Do the oils smell different than other oils of the same type that you've used? It must be fake.
Got a headache (or other reaction) from your essential oil? It must have toxins in there!
If you smell an oil and it doesn't smell like other essential oils that you've used before, or if it smells “off” to you, or gives you a headache, does that mean that the oil isn't pure?
First of all, oil smells should vary by batch. The aroma of an essential oil should vary somewhat depending on the time of year, water, soil, etc. In fact, consistent smell could be an indication of impure essential oils as some companies add substances to their essential oils to make the scent consistent across batches.
Furthermore, a physical reaction to, or distaste for, a particular essential oil could be the result of a physical problem, allergy, or some other issue, and could have nothing to do with a purity concern.
Now, this doesn't mean that your nose isn't important. It is.
In fact, in my next post on How to Buy Pure Essential Oils, I will talk about the role that smell does play in determining essential oil purity.
But just be aware — your nose doesn't always know :).
THE GREASY HAND TEST
You know the feeling. Greasy hands.
You have some oil on your hands and you just have.to.wash.it.off.
If your essential oils are pure, the saying goes, you will not have that feeling on your fingers or skin.
Well, for the most part this is true. However, there are some oils that are exceptions to this. Those exceptions are heavy and richly colored oils like sandalwood, vetiver, patchouli and German Chamomile. So this is partially true, but not always.
THE DISSOLVE IN WATER TEST
This “myth” states that true essential oils will not dissolve in water. This argument states that when companies adulterate oils they add emulsifiers and surfactants to stretch out the oils.
Well, newsflash–neither do vegetable or other carrier oils that might be added to an essential oil to extend its volume. That being said, most adulteration isn't done with carrier oils any longer. The alteration is more sophisticated now. These adulterated oils will not dissolve either.
Save your essential oils and don't put them in water to test them.
SUPPLEMENT LABEL MEANS PURITY
Some brands of essential oils have supplement labels on them. It lends some sense of authority to the label but does it mean that the oil inside is pure?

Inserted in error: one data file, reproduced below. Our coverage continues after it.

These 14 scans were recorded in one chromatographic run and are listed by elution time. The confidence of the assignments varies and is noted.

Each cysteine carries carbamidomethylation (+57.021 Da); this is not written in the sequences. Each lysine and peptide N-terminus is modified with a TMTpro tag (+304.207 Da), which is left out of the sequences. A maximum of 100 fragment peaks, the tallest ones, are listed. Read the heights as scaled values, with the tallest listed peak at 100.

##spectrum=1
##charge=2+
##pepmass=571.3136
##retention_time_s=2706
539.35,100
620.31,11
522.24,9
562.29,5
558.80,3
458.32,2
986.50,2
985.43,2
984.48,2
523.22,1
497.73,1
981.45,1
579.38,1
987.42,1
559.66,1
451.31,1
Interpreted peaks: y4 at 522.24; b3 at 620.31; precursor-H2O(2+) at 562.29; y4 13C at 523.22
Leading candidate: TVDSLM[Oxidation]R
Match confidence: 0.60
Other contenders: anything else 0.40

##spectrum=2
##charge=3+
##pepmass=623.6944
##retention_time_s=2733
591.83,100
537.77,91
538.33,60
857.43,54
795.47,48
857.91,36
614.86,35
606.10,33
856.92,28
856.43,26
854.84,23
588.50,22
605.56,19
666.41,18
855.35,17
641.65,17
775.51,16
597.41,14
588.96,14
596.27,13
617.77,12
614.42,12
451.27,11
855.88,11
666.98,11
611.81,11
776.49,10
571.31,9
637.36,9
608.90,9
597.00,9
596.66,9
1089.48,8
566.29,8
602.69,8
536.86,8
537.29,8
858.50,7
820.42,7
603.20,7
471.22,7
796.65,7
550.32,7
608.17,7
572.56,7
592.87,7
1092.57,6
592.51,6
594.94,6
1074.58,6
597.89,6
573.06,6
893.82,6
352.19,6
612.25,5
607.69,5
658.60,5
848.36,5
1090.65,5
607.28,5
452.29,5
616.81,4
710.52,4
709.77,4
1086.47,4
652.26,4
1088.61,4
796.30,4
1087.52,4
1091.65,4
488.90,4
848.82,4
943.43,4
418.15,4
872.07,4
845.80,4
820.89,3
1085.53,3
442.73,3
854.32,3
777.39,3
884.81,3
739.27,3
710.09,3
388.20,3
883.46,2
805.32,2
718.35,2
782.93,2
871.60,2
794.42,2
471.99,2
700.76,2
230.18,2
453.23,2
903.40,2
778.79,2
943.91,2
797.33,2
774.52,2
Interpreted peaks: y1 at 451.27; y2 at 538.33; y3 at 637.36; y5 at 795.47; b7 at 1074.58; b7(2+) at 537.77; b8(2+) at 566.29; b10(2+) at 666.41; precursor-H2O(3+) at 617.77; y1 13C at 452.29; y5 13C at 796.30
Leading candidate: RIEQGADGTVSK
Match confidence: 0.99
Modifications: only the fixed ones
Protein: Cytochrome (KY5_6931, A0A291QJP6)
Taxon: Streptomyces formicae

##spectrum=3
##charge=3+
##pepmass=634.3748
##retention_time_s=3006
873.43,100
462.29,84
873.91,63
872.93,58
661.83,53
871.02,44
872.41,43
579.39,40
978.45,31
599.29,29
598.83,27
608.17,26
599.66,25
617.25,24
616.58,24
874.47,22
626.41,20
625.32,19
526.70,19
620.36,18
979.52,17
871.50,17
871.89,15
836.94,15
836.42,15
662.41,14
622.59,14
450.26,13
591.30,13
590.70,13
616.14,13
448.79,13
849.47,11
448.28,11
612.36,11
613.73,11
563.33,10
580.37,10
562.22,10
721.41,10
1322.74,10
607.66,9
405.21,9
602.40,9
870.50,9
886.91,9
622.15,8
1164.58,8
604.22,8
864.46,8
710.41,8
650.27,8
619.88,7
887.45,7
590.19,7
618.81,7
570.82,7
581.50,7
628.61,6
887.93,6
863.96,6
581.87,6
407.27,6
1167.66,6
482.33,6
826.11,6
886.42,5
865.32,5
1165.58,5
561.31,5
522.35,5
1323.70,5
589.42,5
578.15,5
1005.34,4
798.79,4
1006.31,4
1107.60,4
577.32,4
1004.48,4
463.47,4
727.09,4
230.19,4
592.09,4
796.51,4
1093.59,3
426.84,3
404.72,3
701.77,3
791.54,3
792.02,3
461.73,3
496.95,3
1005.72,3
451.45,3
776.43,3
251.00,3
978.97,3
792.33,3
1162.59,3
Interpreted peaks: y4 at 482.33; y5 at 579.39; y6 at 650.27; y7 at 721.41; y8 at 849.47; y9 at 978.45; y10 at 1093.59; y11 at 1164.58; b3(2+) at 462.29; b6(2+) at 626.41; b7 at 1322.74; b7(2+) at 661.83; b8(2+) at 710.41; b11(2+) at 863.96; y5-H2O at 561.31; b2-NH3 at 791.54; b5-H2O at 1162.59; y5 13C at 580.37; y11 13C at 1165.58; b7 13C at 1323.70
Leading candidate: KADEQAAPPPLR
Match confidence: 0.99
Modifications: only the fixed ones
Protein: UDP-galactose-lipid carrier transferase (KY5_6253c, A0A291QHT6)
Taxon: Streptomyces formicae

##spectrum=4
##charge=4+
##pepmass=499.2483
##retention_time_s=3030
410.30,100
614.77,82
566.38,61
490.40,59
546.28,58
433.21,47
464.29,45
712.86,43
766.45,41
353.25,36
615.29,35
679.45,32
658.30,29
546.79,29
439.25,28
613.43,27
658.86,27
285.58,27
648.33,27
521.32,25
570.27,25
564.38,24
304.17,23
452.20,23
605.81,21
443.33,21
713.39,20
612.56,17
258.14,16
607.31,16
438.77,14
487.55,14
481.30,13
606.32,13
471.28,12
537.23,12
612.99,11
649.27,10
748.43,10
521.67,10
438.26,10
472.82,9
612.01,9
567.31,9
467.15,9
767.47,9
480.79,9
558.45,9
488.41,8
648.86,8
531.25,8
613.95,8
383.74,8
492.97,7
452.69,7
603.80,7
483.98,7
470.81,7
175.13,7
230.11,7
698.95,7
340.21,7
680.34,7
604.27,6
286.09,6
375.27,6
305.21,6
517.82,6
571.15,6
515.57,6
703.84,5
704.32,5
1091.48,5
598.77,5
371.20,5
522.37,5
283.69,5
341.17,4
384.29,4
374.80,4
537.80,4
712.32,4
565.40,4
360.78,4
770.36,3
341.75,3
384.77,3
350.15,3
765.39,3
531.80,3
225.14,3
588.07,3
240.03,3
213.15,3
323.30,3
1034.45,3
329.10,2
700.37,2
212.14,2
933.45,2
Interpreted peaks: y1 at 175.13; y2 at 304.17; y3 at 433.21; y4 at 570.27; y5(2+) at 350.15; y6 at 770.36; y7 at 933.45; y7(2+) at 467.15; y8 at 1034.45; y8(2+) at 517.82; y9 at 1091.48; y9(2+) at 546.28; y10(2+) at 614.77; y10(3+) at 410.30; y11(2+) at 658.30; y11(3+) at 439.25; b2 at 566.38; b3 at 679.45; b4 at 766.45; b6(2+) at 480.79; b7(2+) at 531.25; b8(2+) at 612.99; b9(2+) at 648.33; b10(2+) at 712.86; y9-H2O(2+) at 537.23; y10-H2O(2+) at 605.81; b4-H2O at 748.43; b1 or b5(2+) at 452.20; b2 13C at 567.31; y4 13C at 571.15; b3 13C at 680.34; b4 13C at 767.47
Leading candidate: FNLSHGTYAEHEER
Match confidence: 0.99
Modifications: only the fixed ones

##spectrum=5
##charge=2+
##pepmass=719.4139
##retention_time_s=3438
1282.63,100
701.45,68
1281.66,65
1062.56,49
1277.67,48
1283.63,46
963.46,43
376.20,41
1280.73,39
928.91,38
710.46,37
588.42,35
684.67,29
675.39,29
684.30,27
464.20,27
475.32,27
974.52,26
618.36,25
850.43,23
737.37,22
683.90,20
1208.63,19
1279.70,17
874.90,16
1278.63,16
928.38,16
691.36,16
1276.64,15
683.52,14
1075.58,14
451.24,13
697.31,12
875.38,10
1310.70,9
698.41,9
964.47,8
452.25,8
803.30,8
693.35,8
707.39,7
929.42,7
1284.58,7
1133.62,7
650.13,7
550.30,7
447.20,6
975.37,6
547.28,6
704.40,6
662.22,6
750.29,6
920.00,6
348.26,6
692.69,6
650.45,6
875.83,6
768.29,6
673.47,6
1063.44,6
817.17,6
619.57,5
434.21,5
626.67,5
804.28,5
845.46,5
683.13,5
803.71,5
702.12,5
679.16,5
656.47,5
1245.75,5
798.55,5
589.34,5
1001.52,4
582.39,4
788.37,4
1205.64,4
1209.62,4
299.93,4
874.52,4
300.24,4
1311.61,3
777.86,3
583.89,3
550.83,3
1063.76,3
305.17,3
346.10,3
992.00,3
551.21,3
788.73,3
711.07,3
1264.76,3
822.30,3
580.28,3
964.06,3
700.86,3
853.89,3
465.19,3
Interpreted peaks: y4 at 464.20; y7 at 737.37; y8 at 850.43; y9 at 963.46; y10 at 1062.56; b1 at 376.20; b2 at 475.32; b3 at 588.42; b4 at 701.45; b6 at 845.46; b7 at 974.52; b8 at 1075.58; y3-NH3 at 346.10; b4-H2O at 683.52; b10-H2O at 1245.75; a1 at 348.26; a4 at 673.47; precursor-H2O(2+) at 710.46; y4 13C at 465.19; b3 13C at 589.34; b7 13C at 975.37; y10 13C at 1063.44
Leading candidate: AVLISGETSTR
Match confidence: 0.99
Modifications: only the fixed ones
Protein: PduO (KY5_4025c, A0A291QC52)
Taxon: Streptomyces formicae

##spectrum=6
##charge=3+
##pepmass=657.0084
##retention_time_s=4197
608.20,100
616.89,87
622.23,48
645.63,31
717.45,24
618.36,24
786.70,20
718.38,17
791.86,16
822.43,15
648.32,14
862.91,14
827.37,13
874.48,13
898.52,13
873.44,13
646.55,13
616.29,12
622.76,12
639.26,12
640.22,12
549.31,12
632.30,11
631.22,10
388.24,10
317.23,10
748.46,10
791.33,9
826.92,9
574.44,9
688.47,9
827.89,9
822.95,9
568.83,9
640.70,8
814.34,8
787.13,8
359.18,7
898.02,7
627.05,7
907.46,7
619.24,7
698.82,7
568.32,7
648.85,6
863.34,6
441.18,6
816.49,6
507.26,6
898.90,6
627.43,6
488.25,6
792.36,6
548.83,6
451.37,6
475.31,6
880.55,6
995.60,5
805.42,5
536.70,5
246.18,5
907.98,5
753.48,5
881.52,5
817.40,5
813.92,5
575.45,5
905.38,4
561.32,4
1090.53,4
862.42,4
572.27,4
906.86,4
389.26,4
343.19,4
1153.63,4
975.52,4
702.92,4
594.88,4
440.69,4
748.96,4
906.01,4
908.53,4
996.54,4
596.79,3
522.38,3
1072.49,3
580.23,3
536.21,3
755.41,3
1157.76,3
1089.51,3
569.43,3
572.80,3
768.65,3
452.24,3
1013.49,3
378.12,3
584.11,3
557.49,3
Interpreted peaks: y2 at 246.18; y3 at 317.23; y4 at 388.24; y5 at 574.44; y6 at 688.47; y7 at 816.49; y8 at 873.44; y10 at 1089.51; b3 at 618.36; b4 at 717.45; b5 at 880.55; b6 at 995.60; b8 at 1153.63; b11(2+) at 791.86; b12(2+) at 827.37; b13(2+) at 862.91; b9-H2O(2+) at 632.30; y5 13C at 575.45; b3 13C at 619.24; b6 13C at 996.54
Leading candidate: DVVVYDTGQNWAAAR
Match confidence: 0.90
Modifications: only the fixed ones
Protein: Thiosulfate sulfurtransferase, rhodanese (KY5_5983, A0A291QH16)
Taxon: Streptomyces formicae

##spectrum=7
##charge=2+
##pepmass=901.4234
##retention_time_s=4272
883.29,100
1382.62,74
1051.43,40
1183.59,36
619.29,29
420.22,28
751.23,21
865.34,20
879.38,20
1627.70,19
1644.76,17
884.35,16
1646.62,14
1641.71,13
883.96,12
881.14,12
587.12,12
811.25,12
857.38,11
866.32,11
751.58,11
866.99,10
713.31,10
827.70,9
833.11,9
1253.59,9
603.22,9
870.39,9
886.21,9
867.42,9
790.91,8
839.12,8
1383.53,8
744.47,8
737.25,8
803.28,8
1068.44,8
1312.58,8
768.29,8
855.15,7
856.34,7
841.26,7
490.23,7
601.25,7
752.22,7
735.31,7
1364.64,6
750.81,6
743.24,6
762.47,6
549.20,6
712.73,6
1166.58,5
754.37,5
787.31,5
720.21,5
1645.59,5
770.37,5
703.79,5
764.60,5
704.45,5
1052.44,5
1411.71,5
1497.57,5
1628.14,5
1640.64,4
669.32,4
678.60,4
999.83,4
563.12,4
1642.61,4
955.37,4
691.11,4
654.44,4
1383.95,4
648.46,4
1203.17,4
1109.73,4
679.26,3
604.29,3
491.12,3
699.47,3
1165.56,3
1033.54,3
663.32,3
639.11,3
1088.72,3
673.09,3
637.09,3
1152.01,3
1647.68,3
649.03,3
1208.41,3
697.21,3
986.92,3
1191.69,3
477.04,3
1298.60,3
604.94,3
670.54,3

Think about it. You've likely heard of how supplement companies have been caught with undisclosed or impure ingredients in their products, right? Some of them are only selling RICE FLOUR masquerading as vitamins!
The Supplement Facts Label sure didn't stand for purity there.
And it doesn't with essential oils either.
The Supplement Label means that the oils are GRAS (generally recognized as safe) by the government. Doesn't mean that that is what is in the bottle, though. Essential oils that a company recommends for ingestion should have the supplement label on the bottle, but labels aren't regulated unless complaints or injury reports cause the FDA to intervene.
Tons of myths about essential oil purity that are just not true.
Stick around to find out the truth about how to really know if you have pure essential oils.
And if you'd like to know the company that I trust to supply my family with quality essential oils (and no hype) you can go here to read about my search for the “best” essential oils. Or you can skip to the end here.
To make sure that you don't miss the upcoming updates (I've got a few really interesting posts in the works), and to get access to oh so many other good things, the following might strike your fancy:
Free Essential Oils Report and Newsletter Access
Also, if you go and grab my Free Report on 10 Things to Know About Essential Oils Before You Buy, you will not only get more myth-busting essential oils information, but you'll get access to my VIP newsletter as well–complete with updates, great healthy living offers, of course new posts on essential oils, and more.
I hope this is a help to all of you as you wade through the myths in the marketplace.
Maybe I should call this series Essential Oils Truth-finders. No lies allowed :).
I'd love to hear your thoughts!
Oh, and please do share this with others. Enough of the lies.
Let's get the truth out there!